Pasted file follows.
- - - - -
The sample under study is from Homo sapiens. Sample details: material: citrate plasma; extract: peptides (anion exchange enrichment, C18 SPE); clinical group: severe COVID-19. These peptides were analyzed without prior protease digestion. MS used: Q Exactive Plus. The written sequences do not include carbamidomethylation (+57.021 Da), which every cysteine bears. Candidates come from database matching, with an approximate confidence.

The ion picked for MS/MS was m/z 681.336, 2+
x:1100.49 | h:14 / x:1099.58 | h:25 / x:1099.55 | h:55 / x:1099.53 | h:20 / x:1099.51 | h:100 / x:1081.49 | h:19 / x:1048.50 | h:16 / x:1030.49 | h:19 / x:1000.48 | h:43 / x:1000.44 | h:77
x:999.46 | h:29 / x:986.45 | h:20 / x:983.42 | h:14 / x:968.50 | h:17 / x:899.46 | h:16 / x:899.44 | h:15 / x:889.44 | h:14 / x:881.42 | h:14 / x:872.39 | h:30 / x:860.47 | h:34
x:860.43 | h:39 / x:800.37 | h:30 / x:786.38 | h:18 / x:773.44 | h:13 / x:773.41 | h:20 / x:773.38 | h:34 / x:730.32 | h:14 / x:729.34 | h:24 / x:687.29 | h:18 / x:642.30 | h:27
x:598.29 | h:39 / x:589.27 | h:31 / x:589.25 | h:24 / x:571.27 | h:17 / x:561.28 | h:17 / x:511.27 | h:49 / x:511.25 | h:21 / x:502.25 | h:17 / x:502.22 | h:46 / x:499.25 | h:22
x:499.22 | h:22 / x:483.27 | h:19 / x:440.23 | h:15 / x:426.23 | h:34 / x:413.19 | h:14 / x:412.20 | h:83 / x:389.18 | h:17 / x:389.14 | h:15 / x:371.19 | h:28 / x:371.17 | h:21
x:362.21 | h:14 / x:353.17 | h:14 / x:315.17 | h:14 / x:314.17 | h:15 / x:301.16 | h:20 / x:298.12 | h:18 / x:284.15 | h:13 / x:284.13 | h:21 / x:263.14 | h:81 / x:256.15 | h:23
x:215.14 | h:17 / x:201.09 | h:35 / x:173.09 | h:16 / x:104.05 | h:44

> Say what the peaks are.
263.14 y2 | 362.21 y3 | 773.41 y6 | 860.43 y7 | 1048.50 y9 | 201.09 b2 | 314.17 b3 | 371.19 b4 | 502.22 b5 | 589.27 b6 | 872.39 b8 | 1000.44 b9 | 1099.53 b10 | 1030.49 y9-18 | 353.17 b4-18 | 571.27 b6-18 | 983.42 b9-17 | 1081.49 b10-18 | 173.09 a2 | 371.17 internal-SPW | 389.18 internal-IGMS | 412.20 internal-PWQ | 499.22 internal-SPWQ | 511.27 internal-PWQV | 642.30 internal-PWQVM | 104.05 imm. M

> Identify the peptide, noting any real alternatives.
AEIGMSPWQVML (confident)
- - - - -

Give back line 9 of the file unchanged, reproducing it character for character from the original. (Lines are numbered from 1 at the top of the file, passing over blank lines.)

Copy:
x:215.14 | h:17 / x:201.09 | h:35 / x:173.09 | h:16 / x:104.05 | h:44